Agri — Insight
IT was widely expected to replicate or even overtake its 2020/21 predecessor on the production scale.
The forecast of normal to above normal rains in the 2021/22 cropping season had effortlessly ignited high levels of expectations among all stakeholders.
And the predicted possibility of the occurrence of the La Nina weather phenomenon known to bring heavy rains, flooding or even cyclones had naturally bolstered the feeling among all and sundry that the season would simply be a clone of the previous one with plenteous rains and yields.
The beginning of the rainfall season was slow and dry, which created this unique resemblance with the previous one. But this was nothing to worry about for the farmers and other stakeholders, as they expected the situation to improve with the second half of the season (January to March) like what happened last time around. What followed was a very trying time with the rains not anywhere in sight, which saw the planted crops wilting and in some cases being scorched to death by the blistering sun.
Of course the farmers did not immediately lose hope with each talk of an approaching cyclone re-igniting their optimism but the weather only managed to confirm its unpredictable nature.
Some of the cyclones that were expected to bring rain to our shores would either change course or weaken somewhere off the coast of Madagascar or proceed to Mozambique and only reach the eastern parts of Zimbabwe as light rains leaving the rest of the country as dry as ever .
However, the good thing is that not all was obliterated under the scorching sun, as many farmers, especially those who produced crops using the Pfumvudza/Intwasa concept still managed to score very good yields.
Although laborious in nature, the holes dug out as planting stations under the concept easily came to the rescue of farmers, as they trapped the moisture that nurtured crops through the dry spell to maturity.
Essentially, this eventuality confirmed the potency of this farming method that thrives on a very simple concept of manipulating organic manure to both improve the soil structure and its water holding capacity.
The crux of the matter is that farmers must just change their approach to farming in response to the climatic changes the world is facing.
They should either adopt irrigation or switch to methods that mitigate against the harsh effects of climate change.
It is common knowledge that the Pfumvudza concept requires the farmer to have adequate labor resources, which at most times is not the case.
The important fact is that it does not need to be done on vast tracts of land for effective results.
Pfumvudza can still see a farmer reaping enough for both domestic consumption and the market even when done on small pieces of land but under strict management practices.
Those farmers plying their trade on dry land and did not use the Pfumvudza method were the hardest-hit by the dry spell that characterised the better part of the last half of the season.
Those who had adopted the Pfumvudza concept managed to put the little rains that came their way to good use after trapping it in holes they used for planting stations.
The other advantage with using this conservation farming method holes is that fertiliser is utilised effectively as it is applied directly into the hole where the plant’s roots will be.
The season may have left a trail of sad memories for many but the good thing is that there are also a lot of positives coming out of it other than the use of farming methods.
One of the biggest lessons farmers have taken from this experience is that they should always stagger planting dates as a way of spreading risk.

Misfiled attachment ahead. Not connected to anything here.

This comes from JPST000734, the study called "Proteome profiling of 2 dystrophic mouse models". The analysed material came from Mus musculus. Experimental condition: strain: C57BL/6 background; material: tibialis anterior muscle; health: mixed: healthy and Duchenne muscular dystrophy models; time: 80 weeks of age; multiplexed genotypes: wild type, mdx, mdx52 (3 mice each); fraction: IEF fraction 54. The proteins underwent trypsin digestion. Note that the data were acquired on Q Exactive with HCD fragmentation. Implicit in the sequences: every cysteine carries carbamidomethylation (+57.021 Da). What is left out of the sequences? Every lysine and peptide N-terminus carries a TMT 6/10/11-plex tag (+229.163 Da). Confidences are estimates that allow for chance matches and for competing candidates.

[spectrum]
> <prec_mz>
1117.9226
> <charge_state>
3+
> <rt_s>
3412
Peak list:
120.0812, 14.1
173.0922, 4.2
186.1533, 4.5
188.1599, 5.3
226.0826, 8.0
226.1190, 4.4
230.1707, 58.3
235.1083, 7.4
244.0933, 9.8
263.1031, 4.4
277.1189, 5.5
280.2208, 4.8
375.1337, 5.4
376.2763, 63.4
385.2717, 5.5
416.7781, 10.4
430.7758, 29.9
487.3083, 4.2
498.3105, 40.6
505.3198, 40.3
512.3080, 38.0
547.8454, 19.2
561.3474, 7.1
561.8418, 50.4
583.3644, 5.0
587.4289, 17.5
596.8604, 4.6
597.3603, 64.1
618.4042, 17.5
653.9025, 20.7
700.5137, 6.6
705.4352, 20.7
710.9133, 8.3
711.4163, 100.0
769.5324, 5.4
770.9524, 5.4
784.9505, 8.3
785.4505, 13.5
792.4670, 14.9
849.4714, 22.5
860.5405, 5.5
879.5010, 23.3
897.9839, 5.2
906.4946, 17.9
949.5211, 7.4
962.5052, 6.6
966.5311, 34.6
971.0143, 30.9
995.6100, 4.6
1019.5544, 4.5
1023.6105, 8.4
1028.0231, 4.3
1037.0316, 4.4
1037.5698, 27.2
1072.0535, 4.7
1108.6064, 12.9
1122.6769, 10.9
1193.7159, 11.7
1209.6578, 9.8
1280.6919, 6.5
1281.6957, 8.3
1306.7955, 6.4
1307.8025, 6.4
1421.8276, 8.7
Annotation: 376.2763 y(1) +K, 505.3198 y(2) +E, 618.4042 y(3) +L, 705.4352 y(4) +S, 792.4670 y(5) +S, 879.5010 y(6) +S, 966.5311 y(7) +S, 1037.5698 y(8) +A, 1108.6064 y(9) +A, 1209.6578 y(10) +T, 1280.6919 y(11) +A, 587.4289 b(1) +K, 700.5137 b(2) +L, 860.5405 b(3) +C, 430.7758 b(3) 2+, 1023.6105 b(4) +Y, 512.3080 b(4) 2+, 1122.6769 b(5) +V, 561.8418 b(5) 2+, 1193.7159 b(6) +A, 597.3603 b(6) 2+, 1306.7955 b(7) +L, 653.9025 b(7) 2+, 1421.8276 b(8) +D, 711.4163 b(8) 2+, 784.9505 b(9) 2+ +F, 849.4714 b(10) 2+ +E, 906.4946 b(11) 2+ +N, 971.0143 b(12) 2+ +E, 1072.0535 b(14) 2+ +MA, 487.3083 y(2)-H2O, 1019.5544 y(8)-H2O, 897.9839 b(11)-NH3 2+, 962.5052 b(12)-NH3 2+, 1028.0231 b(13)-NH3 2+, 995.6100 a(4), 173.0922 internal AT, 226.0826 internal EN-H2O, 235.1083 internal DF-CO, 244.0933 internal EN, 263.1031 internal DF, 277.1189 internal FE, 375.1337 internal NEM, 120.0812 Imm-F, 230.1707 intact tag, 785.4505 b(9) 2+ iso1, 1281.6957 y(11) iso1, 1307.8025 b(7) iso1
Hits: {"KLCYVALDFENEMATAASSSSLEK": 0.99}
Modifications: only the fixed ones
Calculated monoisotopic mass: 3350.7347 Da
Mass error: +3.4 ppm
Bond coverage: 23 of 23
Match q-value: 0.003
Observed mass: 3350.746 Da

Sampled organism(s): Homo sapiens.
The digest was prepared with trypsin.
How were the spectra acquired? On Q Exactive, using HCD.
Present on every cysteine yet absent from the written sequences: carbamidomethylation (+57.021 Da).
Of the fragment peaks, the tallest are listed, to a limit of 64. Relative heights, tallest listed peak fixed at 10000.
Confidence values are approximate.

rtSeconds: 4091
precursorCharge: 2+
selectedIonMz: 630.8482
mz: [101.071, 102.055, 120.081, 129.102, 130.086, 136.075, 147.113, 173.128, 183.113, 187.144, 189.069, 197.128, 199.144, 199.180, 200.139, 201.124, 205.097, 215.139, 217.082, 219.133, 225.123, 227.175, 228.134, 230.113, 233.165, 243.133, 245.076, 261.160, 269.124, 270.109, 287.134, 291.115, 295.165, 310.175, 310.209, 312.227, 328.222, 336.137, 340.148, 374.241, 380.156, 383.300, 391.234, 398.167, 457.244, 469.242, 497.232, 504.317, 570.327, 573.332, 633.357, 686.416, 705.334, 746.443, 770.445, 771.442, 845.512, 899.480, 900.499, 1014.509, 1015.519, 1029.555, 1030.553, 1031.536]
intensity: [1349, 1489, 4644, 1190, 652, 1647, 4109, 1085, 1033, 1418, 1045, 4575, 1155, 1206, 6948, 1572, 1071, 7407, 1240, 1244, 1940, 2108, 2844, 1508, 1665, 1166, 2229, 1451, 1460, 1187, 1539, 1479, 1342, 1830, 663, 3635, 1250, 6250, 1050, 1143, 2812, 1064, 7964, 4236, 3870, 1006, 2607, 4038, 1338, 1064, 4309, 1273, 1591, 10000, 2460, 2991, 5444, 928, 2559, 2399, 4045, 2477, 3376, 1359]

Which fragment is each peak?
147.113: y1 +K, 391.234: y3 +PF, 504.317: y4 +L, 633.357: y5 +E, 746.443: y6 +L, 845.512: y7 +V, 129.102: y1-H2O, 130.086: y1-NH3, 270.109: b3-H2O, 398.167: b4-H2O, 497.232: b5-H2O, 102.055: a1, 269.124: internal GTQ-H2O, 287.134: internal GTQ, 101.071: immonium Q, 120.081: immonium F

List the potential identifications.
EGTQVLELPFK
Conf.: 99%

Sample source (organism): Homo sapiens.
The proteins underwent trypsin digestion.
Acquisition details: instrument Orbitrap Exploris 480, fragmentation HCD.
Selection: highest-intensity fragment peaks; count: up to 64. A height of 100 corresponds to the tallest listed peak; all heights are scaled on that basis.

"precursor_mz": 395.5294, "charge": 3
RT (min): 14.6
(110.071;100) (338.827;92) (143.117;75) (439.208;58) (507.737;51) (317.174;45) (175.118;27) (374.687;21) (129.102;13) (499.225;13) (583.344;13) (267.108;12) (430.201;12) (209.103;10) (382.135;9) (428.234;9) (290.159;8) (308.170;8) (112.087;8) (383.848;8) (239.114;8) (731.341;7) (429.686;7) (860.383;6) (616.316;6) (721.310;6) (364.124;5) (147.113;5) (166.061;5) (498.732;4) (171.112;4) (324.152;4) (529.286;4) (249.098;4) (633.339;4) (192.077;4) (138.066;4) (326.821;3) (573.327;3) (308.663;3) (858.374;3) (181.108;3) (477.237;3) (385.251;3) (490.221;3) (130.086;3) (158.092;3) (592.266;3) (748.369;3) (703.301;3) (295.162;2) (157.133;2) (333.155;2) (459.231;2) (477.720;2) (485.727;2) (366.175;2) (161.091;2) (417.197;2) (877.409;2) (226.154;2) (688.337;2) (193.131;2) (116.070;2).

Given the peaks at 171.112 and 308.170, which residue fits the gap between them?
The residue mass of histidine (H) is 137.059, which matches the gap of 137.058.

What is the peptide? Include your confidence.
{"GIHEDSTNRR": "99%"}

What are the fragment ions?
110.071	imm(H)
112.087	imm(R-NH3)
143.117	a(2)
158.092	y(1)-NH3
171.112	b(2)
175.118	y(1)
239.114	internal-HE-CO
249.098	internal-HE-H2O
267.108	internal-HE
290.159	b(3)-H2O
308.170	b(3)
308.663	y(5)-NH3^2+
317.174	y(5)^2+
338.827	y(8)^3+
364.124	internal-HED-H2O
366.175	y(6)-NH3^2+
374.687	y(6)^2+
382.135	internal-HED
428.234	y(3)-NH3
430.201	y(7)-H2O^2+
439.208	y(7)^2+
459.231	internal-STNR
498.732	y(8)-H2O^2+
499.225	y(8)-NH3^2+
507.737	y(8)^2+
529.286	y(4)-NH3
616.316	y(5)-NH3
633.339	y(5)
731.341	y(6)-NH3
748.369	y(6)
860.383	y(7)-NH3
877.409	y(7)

For the dry land farmer, success is not always guaranteed by what will be happening at the start of the season, as changes can just happen hence the need to plant crops at different times of the season.
Some farmers got decent yields from the earliest planted crops while others are now banking on their late planted crop that was fortunate to receive the rains that fell recently.
It is also critical to grow a variety of crops that range from early, middle to late maturing depending on what weather experts would have predicted. The inclusion of drought tolerant crop varieties in one’s plans may also not be a bad idea, as they will be the fallback crop to carry the day should anything unfortunate happen.
The famous “do not put all your eggs in one basket” cliché clearly demonstrates its meaning and relevance in this situation.
One other thing is that farmers need to act like the businesspeople that they are and be flexible enough to accept that some crops do not do well under certain weather conditions and therefore switch to those that suit the occasion.
It does not make sense for them to continue holding on to a crop when the situation on the ground is indicating that they should switch to one that will be making business sense at the moment.
Farmers should, however, always remember to include a crop or two meant for food security list they make a lot of money from one crop and spend it all on food purchases instead of re-investing.
While the dry weather that prevailed for the better part of the season destroyed crops at various stages of growth, affected farmers should also try to harness that setback and tap into its positives, as they embark on preparations for fresh farming ventures in the future.
They can harvest the stalks and store them as food for their livestock during the dry season or use them for mulching on their Pfumvudza plots.
The fire season will soon be setting in so the farmers must also not leave their crop residue to be used as fuel by the rampaging fires that have become synonymous with the time.
Those farmers whose food crops could not make it should, however, not forget that now is the time to start buying supplementary grain to bolster their stocks while those that still have left-overs from last season should hold onto it jealously.